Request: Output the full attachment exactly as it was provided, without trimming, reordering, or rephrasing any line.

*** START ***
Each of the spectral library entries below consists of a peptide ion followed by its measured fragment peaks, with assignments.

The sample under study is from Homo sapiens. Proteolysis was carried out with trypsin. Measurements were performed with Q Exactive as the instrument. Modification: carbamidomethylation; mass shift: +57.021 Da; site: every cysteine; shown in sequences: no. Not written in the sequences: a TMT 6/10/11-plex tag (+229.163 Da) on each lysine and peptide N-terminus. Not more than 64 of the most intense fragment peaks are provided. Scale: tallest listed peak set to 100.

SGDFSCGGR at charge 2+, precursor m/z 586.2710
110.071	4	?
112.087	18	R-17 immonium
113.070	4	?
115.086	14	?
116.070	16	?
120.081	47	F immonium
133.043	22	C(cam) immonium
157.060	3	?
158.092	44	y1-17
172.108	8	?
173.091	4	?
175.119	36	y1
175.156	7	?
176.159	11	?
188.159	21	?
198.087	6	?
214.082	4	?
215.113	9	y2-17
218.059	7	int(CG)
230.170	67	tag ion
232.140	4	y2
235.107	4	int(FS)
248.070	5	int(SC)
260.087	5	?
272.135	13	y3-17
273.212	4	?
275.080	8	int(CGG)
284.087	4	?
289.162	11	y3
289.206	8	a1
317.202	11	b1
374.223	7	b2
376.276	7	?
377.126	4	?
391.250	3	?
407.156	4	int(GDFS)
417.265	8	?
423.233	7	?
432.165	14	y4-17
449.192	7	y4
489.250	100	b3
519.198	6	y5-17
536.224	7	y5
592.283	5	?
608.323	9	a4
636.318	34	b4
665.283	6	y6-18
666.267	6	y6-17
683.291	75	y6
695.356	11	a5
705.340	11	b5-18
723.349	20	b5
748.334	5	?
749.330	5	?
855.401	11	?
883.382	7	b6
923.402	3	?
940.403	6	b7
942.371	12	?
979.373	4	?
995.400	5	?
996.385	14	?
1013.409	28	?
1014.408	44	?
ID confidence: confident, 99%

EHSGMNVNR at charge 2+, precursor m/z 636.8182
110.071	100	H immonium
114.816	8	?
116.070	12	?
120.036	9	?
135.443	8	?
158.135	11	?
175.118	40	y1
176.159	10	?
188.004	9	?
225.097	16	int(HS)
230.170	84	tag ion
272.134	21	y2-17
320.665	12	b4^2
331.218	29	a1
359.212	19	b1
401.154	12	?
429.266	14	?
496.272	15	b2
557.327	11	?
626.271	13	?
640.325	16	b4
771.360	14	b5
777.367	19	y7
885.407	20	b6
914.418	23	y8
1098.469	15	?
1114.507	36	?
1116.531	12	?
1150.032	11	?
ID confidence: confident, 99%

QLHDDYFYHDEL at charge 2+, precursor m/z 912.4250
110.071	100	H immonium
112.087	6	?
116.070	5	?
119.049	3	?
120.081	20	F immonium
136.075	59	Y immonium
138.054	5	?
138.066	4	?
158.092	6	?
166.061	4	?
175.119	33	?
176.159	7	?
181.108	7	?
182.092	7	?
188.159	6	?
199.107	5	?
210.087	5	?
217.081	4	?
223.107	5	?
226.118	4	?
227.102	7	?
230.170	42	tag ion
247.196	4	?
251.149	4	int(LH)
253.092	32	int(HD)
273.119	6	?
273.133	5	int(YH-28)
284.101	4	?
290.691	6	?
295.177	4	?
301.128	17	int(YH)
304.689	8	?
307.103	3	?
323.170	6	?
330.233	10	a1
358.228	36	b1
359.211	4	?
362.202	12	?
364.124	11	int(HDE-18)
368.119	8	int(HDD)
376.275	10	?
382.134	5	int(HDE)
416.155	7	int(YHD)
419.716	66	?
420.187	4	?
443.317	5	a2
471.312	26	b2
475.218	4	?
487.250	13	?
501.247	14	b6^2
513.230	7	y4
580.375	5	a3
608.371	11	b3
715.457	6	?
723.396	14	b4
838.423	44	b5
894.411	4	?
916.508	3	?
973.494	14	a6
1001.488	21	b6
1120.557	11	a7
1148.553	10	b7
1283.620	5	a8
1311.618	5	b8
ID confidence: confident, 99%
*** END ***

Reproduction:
Each of the spectral library entries below consists of a peptide ion followed by its measured fragment peaks, with assignments.

The sample under study is from Homo sapiens. Proteolysis was carried out with trypsin. Measurements were performed with Q Exactive as the instrument. Modification: carbamidomethylation; mass shift: +57.021 Da; site: every cysteine; shown in sequences: no. Not written in the sequences: a TMT 6/10/11-plex tag (+229.163 Da) on each lysine and peptide N-terminus. Not more than 64 of the most intense fragment peaks are provided. Scale: tallest listed peak set to 100.

SGDFSCGGR at charge 2+, precursor m/z 586.2710
110.071	4	?
112.087	18	R-17 immonium
113.070	4	?
115.086	14	?
116.070	16	?
120.081	47	F immonium
133.043	22	C(cam) immonium
157.060	3	?
158.092	44	y1-17
172.108	8	?
173.091	4	?
175.119	36	y1
175.156	7	?
176.159	11	?
188.159	21	?
198.087	6	?
214.082	4	?
215.113	9	y2-17
218.059	7	int(CG)
230.170	67	tag ion
232.140	4	y2
235.107	4	int(FS)
248.070	5	int(SC)
260.087	5	?
272.135	13	y3-17
273.212	4	?
275.080	8	int(CGG)
284.087	4	?
289.162	11	y3
289.206	8	a1
317.202	11	b1
374.223	7	b2
376.276	7	?
377.126	4	?
391.250	3	?
407.156	4	int(GDFS)
417.265	8	?
423.233	7	?
432.165	14	y4-17
449.192	7	y4
489.250	100	b3
519.198	6	y5-17
536.224	7	y5
592.283	5	?
608.323	9	a4
636.318	34	b4
665.283	6	y6-18
666.267	6	y6-17
683.291	75	y6
695.356	11	a5
705.340	11	b5-18
723.349	20	b5
748.334	5	?
749.330	5	?
855.401	11	?
883.382	7	b6
923.402	3	?
940.403	6	b7
942.371	12	?
979.373	4	?
995.400	5	?
996.385	14	?
1013.409	28	?
1014.408	44	?
ID confidence: confident, 99%

EHSGMNVNR at charge 2+, precursor m/z 636.8182
110.071	100	H immonium
114.816	8	?
116.070	12	?
120.036	9	?
135.443	8	?
158.135	11	?
175.118	40	y1
176.159	10	?
188.004	9	?
225.097	16	int(HS)
230.170	84	tag ion
272.134	21	y2-17
320.665	12	b4^2
331.218	29	a1
359.212	19	b1
401.154	12	?
429.266	14	?
496.272	15	b2
557.327	11	?
626.271	13	?
640.325	16	b4
771.360	14	b5
777.367	19	y7
885.407	20	b6
914.418	23	y8
1098.469	15	?
1114.507	36	?
1116.531	12	?
1150.032	11	?
ID confidence: confident, 99%

QLHDDYFYHDEL at charge 2+, precursor m/z 912.4250
110.071	100	H immonium
112.087	6	?
116.070	5	?
119.049	3	?
120.081	20	F immonium
136.075	59	Y immonium
138.054	5	?
138.066	4	?
158.092	6	?
166.061	4	?
175.119	33	?
176.159	7	?
181.108	7	?
182.092	7	?
188.159	6	?
199.107	5	?
210.087	5	?
217.081	4	?
223.107	5	?
226.118	4	?
227.102	7	?
230.170	42	tag ion
247.196	4	?
251.149	4	int(LH)
253.092	32	int(HD)
273.119	6	?
273.133	5	int(YH-28)
284.101	4	?
290.691	6	?
295.177	4	?
301.128	17	int(YH)
304.689	8	?
307.103	3	?
323.170	6	?
330.233	10	a1
358.228	36	b1
359.211	4	?
362.202	12	?
364.124	11	int(HDE-18)
368.119	8	int(HDD)
376.275	10	?
382.134	5	int(HDE)
416.155	7	int(YHD)
419.716	66	?
420.187	4	?
443.317	5	a2
471.312	26	b2
475.218	4	?
487.250	13	?
501.247	14	b6^2
513.230	7	y4
580.375	5	a3
608.371	11	b3
715.457	6	?
723.396	14	b4
838.423	44	b5
894.411	4	?
916.508	3	?
973.494	14	a6
1001.488	21	b6
1120.557	11	a7
1148.553	10	b7
1283.620	5	a8
1311.618	5	b8
ID confidence: confident, 99%